Document Detail

Trends in infant abduction.
MedLine Citation:
PMID:  12371245     Owner:  NLM     Status:  MEDLINE    
Progress has been made in reducing the number of infant abductions in the last five years, but there are still some serious problems for security and nursing managers, not the least of which is complacency. The article analyzes statistics on infant kidnapping which have been maintained by the National Center for Missing & Exploited Children (NCMEC) since 1983.
Cathy Nahirny
Related Documents :
12140415 - Auditory erps reveal brain dysfunction in infants with plagiocephaly.
12510035 - Homicidal commotio cordis: the final blow in a battered infant.
12141975 - Infantile pertussis rediscovered in china.
15359405 - Infantile fibromatosis of the sternocleidomastoid muscle mimicking muscular torticollis.
14767655 - Risk factors for retinopathy of prematurity requiring photocoagulation.
3564985 - Prolonged exclusive breast-feeding results in low serum concentrations of immunoglobuli...
Publication Detail:
Type:  Journal Article    
Journal Detail:
Title:  Journal of healthcare protection management : publication of the International Association for Hospital Security     Volume:  18     ISSN:  0891-7930     ISO Abbreviation:  J Healthc Prot Manage     Publication Date:  2002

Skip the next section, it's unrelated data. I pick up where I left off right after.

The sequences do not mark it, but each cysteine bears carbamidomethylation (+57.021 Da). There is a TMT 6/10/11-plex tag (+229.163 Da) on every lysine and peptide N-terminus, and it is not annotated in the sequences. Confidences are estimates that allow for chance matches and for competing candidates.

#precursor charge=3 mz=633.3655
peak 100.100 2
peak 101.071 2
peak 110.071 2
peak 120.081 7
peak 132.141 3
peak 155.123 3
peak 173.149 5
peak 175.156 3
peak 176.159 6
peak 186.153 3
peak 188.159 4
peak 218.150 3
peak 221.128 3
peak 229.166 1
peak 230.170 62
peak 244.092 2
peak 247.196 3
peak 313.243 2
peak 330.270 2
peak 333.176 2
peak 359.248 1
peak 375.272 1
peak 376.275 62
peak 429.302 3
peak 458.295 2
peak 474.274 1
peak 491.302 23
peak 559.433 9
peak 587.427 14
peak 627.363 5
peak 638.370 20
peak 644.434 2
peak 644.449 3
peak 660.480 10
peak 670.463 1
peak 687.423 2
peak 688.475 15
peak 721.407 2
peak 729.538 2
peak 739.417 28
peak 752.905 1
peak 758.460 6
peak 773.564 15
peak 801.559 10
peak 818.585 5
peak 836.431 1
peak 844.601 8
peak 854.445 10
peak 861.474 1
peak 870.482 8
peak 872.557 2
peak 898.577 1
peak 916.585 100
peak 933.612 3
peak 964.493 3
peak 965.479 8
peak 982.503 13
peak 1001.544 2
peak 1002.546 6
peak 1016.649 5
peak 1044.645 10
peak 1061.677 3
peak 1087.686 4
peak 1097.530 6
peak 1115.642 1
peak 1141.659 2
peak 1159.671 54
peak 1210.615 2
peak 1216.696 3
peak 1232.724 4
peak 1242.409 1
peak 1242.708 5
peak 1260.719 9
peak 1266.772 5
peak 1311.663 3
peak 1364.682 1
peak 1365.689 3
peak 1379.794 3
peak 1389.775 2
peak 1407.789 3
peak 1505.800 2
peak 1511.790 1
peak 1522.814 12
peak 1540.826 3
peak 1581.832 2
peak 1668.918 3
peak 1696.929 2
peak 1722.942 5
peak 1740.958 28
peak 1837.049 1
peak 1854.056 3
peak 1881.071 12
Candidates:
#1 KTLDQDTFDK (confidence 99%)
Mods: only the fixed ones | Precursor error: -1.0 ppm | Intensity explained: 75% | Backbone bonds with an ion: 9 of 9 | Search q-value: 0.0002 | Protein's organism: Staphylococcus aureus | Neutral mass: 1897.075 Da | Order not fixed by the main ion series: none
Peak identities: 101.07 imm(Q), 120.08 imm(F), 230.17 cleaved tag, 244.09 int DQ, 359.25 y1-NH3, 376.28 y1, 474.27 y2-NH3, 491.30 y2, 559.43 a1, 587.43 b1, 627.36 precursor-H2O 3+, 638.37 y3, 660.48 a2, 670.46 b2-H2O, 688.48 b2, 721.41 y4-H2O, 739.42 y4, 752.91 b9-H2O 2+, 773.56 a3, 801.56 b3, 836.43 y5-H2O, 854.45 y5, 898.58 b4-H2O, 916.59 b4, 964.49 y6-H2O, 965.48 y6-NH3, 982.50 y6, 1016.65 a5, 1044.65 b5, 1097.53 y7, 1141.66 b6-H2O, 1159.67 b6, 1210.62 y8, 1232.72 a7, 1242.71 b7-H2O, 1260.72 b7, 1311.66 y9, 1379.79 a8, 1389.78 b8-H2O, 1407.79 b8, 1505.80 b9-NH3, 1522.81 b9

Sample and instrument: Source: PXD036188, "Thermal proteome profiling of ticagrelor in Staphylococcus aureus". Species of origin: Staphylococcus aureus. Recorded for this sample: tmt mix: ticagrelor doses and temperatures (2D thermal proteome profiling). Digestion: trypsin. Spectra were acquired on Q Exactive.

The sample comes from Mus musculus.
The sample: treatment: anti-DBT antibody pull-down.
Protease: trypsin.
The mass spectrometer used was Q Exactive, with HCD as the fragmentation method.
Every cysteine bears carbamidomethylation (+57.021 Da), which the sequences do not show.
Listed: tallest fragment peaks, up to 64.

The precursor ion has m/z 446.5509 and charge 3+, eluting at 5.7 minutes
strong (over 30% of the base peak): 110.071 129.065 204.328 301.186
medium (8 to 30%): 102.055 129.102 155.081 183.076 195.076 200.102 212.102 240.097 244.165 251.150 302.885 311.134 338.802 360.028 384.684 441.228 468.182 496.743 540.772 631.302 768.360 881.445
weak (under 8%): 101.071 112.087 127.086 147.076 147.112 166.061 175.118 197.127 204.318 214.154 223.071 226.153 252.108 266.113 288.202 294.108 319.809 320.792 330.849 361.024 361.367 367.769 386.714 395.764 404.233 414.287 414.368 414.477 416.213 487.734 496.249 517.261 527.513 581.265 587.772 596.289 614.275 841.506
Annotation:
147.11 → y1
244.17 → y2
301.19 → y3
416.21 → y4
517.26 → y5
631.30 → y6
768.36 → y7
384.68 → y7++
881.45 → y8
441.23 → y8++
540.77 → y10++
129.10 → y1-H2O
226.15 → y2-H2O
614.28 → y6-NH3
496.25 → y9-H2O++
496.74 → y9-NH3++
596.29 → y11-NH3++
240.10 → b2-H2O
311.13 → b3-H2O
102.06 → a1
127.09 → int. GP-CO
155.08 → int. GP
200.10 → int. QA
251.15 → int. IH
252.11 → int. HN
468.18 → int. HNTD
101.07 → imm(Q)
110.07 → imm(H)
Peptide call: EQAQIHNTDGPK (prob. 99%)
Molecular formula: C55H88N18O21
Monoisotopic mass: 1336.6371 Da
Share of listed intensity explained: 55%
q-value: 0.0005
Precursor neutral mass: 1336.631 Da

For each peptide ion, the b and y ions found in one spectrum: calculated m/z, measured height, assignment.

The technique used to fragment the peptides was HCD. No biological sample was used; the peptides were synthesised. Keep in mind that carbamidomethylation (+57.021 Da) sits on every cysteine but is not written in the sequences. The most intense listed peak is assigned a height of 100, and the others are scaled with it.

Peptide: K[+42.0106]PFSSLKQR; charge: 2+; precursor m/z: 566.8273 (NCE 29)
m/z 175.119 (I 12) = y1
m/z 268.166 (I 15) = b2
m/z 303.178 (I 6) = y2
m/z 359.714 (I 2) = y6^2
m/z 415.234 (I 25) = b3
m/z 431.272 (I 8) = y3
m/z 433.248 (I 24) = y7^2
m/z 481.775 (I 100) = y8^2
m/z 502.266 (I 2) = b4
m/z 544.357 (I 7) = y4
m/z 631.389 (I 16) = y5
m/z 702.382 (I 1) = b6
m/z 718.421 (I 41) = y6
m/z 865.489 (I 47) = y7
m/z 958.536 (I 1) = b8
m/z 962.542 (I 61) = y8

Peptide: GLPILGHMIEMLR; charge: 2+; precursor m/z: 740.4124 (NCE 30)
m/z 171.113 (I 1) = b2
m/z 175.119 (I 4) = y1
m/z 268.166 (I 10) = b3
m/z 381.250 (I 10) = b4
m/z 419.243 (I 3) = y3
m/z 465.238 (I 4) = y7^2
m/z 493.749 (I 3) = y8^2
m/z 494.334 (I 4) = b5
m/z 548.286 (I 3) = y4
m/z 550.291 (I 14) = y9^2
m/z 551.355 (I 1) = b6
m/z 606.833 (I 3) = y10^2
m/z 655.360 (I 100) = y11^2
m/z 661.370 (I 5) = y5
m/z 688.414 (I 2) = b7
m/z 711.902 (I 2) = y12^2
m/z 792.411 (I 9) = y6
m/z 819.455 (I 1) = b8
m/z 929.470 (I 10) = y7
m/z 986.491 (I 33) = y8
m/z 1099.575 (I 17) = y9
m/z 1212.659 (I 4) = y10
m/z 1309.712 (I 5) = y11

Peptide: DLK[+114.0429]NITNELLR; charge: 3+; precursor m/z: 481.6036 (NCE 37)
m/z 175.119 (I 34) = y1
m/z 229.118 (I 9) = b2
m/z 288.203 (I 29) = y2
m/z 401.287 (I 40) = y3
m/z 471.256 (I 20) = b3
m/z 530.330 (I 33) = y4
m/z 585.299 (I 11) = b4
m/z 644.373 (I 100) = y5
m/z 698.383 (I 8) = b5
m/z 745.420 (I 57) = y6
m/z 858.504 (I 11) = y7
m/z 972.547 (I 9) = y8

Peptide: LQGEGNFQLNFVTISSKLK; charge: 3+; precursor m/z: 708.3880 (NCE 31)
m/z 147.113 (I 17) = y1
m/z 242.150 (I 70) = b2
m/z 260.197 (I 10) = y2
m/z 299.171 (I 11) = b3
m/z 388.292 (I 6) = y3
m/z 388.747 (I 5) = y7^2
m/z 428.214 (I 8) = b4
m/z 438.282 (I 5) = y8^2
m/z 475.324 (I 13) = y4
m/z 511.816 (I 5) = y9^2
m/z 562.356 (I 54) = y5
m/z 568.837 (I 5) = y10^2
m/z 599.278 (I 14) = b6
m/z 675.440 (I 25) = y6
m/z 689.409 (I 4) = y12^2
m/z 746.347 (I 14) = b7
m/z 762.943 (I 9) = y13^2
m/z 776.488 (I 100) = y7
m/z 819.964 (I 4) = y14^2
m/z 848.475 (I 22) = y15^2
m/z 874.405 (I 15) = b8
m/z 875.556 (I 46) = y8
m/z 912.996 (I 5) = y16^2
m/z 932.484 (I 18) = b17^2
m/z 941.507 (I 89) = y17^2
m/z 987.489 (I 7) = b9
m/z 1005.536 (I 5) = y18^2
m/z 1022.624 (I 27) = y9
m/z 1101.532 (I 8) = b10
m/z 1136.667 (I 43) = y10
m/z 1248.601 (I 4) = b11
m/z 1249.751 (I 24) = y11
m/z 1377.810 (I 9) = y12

Date Detail:
Created Date:  2002-10-09     Completed Date:  2002-11-05     Revised Date:  2004-11-17    
Medline Journal Info:
Nlm Unique ID:  8506548     Medline TA:  J Healthc Prot Manage     Country:  United States    
Other Details:
Languages:  eng     Pagination:  30-4     Citation Subset:  H    
Case Analysis and Support Division, NCMEC, Alexandria, VA, USA.
Export Citation:
APA/MLA Format     Download EndNote     Download BibTex
MeSH Terms
Continental Population Groups
Crime / prevention & control,  statistics & numerical data*
Ethnic Groups
Infant, Newborn
Nurseries, Hospital / statistics & numerical data*
Patient Identification Systems
Security Measures*
United States / epidemiology

From MEDLINE®/PubMed®, a database of the U.S. National Library of Medicine

Previous Document:  Employee screening today: the information is there, but be careful how you use it.
Next Document:  The critical role of hospitals involved in national bioterrorism preparedness.